5 Chinese social media stars using their influencer fame for good, fighting climate change, and giving Covid-19 tips

Weiya is the most successful streaming host on the e-commerce platform Taobao and has gained recognition for her poverty alleviation work.
PHOTO: Weibo/Weiya

Rather than promoting fashion, food and beauty brands’ products, a new breed of social media influencers in China are using their celebrity status to champion causes such as environmentalism and to share medical and legal knowledge.

Here are five of the biggest ethical key opinion leaders, or KOLs, active on Chinese social media platforms.

1. Howey Ou

Howey Ou (left) is the only public climate striker in China.
PHOTO: Howey Ou

Howey Ou would be an ordinary secondary school student from the southern Guangxi province in China, if not for the fact that she is the only public climate striker in China .

She first made headlines for a one-person climate strike in May last year in front of the local government office in Guilin, the touristy city where she lives. The strike lasted a week before she was stopped by police and questioned.

She was not cowed and continues to stage strikes, which cause regular has run-ins with the law. In July, she was barred from returning to school because of her activism.

While Ou, 17, does not have a large following in China, her efforts have attracted a lot of international press coverage, with many praising her bravery.

“I don’t want China to not do anything about this. China’s youth must accept this historical responsibility,” Ou told the South China Morning Post in an interview in July.

2. Weiya

PHOTO: Weibo/Weiya

Weiya, whose real name is Wang Wei, is the most successful streaming host on the e-commerce platform Taobao. (The Post is owned by the same parent company, Alibaba, as Taobao.)

Weiya sold the largest amount of products in this year’s Singles’ Day shopping event on Taobao , grossing over US$813 million (S$1.1 bilion), according to statistics by market research firm Zhigua.

She has also gained recognition for her poverty alleviation work. She has been working since 2016 with Alibaba to help promote agricultural products from impoverished areas in China, according to a profile by the magazine China Economic Weekly . Her goal is to use her platform as an advertising channel to provide the farmers with another revenue stream.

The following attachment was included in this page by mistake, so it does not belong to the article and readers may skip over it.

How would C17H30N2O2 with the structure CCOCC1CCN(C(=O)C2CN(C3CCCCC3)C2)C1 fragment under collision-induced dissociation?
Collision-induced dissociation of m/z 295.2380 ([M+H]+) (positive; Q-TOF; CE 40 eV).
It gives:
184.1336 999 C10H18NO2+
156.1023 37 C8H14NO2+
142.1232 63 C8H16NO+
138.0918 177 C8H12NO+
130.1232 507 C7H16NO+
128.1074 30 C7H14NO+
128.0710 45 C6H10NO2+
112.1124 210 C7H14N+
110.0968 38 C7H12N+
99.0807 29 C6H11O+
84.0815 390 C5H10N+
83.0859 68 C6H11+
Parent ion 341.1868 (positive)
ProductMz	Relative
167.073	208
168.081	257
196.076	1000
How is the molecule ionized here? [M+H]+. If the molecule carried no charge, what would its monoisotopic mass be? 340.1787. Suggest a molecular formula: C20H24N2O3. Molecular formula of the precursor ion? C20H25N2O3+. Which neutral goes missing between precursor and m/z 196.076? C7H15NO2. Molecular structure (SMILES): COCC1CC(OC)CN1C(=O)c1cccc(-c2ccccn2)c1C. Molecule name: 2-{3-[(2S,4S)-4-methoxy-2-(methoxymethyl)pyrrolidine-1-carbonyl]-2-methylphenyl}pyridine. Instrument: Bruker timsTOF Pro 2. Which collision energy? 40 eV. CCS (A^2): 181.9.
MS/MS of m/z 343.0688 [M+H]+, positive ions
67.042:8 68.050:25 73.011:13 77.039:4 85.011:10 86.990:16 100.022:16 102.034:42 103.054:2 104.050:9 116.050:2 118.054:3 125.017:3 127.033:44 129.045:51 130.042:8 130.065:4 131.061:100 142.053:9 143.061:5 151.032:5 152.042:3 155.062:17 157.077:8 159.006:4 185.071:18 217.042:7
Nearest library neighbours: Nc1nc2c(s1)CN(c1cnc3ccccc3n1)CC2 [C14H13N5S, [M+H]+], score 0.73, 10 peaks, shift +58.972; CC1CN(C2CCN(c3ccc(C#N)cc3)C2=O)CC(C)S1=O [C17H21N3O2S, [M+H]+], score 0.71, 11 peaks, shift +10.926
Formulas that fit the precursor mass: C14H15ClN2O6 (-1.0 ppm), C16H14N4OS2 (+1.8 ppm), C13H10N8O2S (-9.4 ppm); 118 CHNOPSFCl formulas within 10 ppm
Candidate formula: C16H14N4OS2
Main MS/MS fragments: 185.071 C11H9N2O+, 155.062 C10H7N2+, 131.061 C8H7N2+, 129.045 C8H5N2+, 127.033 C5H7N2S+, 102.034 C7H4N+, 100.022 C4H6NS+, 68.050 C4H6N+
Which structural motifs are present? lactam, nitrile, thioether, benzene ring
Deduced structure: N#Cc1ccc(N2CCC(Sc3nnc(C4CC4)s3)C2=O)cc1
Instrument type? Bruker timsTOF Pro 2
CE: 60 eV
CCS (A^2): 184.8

In the space of less than two years, Weiya, 35, has helped to sell around US$85.5 million worth of agricultural products, the report said.

Weiya was quoted as saying she wants to improve society’s perception of streaming hosts and encourage those who want to be streaming hosts to find value in their work and help others.

3. Liang Yu

Liang Yu rose to prominence when she decided to take the lead in helping provide female health care workers with sanitary products.
PHOTO: Liang Yu

Liang Yu was an ordinary Shanghai office worker with a modest following on Weibo before finding her calling. She rose to prominence when she decided to take the lead in helping provide female health care workers with sanitary products.

The needs of women medical workers, such as access to sanitary pads, were ignored when Covid-19 began spreading throughout the city of Wuhan last winter.

A charity drive she spearheaded, dubbed the “anti-epidemic sisters relief operation”, sent more than 613,000 pairs of incontinence underwear (a superior alternative to adult diapers, worn under personal protective equipment), 320,000 single-use briefs, 160,000 sanitary pads and 10,850 bottles of hand lotion to more than 84,500 staff in around 200 hospitals and medical teams across China.

Liang’s campaign raised questions about why it took an ordinary citizen to organise supplies for women health care workers rather than the authorities. Later, the state-linked All-China Women’s Federation started a similar supply run.

With the pandemic largely under control within China, Liang, 25, has turned her attention to reducing “period poverty” for those who cannot afford or access sanitary products.

4. Luo Xiang

Luo Xiang posts videos about how the law applies in unlikely situations on Bilibili.
PHOTO: Luo Xiang

Luo Xiang has become famous for making criminal law lectures fun through humour and trivia. The China University of Political Science and Law professor posts videos about how the law applies in unlikely situations – such as whether it is illegal to murder someone in space (it is).

In March this year, Luo, 43, opened an account on the popular Chinese video-sharing platform Bilibili and accumulated a million followers faster than anyone ever has on the platform, according to The Beijing News .

5. Zhang Wenhong

Zhang Wenhong earned the public’s admiration by saying that Chinese Communist Party members should be the first to take on the hardest and toughest jobs without negotiations.
PHOTO: Weibo/Zhang Wenhong

Shanghai doctor Zhang Wenhong, 51, gained popularity for his no-nonsense comments during China’s fight against the Covid-19 outbreak . He eventually became an authority on the subject and the public began to follow Zhang’s advice.

In January, he earned the public’s admiration by saying that Chinese Communist Party members should be the first to take on the hardest and toughest jobs without negotiations.

The comment came when there was a public confidence crisis in the government, and many thought local party cadres were mishandling the coronavirus outbreak.

Since then, he has been interviewed regularly by Chinese media for Covid-19 tips, such as how to prevent a return of the virus during the winter. Zhang remains committed to his job despite his new-found fame, according to an interview with People’s Daily , the largest newspaper group in China.

“I actually don’t really like it that everyone calls me a KOL doctor,” he was quoted as saying.

This article was first published in South China Morning Post.